Republicans have finally unveiled their plan to replace Obamacare, but the proposal is already under attack — from other Republicans. Among them are GOP governors who warn that the proposal could have disastrous consequences for states struggling to combat the surge in opioid overdoses.
“Unfortunately, it’s going to add fuel to the fire in those areas where they’re already getting completely devastated.”
Republicans have long expressed their desire to cut funding for Medicaid, limit enrollment, and do away with rules that require coverage for mental health and substance abuse treatment. And the plan would do just that, gradually rolling back the Affordable Care Act’s expansion of Medicaid, which provides health insurance to roughly 11 million low-income people in 31 states, including Ohio and Kentucky, two places among the hardest hit by the opioid epidemic.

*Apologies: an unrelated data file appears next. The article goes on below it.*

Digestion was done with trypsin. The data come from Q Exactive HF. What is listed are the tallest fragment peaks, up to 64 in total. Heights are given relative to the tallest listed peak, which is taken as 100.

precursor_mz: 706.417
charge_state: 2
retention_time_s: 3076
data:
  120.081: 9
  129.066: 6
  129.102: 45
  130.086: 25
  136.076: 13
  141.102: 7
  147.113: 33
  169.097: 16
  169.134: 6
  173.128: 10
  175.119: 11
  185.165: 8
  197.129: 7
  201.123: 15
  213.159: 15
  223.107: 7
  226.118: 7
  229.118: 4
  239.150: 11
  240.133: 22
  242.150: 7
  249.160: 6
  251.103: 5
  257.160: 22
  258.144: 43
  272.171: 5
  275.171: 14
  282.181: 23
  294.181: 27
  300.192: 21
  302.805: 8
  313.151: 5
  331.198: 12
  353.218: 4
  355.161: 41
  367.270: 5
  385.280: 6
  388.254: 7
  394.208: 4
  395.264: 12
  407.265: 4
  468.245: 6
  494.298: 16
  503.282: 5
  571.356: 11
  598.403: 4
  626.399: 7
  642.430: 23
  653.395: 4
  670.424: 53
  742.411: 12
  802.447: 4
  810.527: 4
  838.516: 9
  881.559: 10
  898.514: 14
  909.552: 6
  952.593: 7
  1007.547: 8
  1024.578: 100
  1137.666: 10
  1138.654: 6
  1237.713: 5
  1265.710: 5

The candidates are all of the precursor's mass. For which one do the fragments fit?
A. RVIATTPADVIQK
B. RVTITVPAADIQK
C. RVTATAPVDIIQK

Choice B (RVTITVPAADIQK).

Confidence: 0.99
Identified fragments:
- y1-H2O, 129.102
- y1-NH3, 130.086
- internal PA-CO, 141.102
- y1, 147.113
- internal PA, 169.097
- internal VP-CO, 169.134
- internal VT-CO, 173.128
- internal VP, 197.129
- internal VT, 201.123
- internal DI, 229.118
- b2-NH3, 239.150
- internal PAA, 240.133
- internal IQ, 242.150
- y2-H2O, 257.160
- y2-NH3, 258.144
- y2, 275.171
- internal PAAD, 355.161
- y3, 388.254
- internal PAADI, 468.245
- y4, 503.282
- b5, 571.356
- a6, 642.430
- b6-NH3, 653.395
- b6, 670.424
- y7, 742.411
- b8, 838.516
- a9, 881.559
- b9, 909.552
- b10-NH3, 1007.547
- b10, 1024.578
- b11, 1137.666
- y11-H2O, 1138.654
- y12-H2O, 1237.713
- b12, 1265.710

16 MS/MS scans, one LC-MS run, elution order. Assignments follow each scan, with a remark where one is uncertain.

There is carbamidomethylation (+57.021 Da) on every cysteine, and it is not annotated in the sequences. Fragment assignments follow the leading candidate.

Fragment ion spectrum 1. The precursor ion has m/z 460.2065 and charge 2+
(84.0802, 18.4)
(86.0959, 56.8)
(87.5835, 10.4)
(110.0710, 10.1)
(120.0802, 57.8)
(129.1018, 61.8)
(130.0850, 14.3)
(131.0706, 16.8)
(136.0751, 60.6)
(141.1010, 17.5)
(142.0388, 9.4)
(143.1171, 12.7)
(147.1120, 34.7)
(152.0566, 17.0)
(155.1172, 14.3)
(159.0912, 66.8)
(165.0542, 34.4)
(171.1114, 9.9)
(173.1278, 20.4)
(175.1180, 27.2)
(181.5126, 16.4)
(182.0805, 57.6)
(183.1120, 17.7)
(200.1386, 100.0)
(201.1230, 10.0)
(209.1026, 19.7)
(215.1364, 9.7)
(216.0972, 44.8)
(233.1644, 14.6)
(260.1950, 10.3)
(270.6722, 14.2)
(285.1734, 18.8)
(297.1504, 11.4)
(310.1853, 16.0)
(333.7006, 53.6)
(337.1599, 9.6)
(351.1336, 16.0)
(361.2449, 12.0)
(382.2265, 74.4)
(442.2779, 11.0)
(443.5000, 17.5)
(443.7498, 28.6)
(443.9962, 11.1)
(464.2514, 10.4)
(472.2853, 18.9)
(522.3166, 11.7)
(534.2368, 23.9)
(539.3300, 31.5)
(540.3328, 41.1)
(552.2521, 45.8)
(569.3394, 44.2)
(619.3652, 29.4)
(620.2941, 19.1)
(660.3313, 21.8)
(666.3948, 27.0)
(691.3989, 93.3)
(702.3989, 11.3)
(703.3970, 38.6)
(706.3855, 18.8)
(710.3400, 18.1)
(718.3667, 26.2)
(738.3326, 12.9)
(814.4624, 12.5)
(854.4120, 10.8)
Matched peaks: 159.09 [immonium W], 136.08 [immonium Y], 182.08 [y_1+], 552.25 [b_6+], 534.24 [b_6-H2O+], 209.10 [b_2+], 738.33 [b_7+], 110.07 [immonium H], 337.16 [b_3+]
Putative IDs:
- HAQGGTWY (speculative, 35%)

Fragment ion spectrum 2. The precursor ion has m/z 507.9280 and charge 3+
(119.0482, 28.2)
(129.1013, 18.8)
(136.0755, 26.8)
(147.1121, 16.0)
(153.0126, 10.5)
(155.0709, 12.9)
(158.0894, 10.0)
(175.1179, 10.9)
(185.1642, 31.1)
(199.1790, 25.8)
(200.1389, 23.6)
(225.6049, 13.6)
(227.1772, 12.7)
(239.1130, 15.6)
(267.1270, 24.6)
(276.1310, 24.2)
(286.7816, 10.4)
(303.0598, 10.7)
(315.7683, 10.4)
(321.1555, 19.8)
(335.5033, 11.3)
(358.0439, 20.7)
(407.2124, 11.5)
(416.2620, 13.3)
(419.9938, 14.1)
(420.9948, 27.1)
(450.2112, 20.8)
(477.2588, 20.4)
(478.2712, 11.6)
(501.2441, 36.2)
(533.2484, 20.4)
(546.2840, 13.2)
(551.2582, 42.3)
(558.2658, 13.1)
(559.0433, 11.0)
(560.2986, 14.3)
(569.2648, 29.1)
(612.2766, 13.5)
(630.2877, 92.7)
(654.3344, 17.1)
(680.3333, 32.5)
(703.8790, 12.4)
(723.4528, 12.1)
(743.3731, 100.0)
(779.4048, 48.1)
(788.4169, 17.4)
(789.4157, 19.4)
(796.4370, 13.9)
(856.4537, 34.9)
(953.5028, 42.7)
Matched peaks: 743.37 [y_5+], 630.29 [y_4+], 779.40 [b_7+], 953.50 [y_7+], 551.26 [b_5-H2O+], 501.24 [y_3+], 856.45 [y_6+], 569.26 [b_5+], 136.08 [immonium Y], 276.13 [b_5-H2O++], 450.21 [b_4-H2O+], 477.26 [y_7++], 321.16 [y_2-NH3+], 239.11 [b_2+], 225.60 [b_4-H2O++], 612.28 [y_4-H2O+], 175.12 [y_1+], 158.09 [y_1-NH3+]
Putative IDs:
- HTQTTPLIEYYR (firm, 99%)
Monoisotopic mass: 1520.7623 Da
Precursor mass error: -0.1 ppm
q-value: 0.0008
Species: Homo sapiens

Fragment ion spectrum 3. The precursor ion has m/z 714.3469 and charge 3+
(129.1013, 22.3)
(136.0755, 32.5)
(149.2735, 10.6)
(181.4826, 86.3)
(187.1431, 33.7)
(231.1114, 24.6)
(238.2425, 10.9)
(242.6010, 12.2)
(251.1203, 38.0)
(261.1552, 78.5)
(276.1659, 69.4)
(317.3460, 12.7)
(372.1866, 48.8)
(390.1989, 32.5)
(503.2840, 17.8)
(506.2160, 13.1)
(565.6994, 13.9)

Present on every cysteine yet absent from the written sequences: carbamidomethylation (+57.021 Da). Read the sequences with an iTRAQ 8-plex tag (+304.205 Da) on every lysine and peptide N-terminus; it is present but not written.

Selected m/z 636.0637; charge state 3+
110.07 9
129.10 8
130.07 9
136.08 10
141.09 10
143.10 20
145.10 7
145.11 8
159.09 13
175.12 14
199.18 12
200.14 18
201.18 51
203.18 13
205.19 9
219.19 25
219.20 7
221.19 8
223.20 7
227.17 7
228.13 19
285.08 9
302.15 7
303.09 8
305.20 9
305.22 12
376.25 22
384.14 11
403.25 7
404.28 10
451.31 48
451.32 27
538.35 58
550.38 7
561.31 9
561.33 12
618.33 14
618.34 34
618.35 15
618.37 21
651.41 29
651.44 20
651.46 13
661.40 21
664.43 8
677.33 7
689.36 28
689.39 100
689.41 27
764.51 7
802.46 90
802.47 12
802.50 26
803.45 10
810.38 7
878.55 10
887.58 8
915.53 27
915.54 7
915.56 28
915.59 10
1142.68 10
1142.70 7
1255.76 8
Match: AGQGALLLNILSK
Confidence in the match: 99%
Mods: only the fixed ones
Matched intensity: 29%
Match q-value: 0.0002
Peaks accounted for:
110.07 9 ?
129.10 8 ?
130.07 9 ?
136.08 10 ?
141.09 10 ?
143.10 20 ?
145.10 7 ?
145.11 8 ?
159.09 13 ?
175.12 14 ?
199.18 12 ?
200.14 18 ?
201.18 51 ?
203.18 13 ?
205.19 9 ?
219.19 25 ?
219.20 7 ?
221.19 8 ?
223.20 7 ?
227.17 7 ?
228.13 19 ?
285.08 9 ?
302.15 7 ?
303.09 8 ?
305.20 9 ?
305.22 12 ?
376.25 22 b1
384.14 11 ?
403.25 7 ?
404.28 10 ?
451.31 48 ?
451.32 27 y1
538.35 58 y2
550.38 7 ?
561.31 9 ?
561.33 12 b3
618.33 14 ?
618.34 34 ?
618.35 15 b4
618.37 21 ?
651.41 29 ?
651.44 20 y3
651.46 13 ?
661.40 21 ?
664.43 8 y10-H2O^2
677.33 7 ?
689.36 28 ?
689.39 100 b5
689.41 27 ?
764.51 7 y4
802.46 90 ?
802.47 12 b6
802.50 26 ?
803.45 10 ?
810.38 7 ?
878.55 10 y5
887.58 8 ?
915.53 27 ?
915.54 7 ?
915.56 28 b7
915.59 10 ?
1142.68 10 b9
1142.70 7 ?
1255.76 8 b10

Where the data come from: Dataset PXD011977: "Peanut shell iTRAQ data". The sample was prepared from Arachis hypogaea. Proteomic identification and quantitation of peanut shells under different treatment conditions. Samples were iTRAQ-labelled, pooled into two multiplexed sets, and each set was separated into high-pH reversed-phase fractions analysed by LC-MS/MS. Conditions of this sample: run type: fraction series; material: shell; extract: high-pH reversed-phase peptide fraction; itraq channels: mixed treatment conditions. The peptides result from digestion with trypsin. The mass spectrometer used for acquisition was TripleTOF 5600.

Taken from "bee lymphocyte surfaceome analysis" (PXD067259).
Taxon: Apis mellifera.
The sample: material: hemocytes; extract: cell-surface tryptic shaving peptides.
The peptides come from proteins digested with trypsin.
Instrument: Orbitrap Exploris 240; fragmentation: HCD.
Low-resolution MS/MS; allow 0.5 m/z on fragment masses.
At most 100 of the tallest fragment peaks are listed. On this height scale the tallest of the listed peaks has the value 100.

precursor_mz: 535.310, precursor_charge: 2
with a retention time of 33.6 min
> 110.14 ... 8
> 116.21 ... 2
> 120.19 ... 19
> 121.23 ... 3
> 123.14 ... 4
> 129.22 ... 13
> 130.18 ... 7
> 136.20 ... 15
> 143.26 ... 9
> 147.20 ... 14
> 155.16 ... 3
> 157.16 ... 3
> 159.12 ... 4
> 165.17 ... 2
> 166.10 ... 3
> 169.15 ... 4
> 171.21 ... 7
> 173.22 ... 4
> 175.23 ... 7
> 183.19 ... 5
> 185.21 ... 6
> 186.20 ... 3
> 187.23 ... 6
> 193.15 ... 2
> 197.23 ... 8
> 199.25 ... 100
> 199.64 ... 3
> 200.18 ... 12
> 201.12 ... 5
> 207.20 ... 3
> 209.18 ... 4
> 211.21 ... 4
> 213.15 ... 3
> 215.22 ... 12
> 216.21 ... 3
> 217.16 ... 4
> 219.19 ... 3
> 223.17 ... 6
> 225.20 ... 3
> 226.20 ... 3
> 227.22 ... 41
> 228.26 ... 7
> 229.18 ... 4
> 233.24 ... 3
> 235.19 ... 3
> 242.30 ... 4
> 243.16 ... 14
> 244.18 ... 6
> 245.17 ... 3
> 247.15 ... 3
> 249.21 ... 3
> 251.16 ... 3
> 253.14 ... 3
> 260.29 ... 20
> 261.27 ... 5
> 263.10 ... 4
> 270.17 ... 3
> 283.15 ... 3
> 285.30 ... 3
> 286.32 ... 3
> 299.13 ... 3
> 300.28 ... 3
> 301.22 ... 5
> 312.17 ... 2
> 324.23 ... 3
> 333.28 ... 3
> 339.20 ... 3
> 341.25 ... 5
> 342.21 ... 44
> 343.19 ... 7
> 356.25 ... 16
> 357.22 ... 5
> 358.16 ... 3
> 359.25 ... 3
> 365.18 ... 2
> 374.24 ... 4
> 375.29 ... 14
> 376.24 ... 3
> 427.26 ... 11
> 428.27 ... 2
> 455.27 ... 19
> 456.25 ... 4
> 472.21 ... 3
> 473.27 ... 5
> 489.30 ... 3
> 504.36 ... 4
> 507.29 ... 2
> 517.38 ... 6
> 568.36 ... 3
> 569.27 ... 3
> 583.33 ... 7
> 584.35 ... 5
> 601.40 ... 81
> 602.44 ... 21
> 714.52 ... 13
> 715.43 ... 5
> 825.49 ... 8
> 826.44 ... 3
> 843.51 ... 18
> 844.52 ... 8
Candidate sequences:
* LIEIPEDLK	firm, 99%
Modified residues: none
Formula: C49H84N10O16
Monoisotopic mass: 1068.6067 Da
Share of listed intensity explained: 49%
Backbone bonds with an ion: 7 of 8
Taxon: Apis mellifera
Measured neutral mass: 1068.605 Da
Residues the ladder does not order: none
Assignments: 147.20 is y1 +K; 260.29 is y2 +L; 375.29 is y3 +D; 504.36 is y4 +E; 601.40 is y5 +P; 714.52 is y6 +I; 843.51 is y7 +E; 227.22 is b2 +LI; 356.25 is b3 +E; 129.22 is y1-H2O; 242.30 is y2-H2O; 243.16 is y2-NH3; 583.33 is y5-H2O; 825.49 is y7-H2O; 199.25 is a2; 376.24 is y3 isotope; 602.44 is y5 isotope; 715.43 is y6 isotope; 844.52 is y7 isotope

“Phasing out Medicaid coverage without a viable alternative is counterproductive and unnecessarily puts at risk our ability to treat the drug-addicted, mentally ill, and working poor who now have access to a stable source of care,” Ohio Gov. John Kasich said Tuesday.
Several public health and drug policy experts who spoke with VICE News about the Republican healthcare proposal went even further, saying the changes to Medicaid — combined with other parts of the plan — could exacerbate the opioid crisis.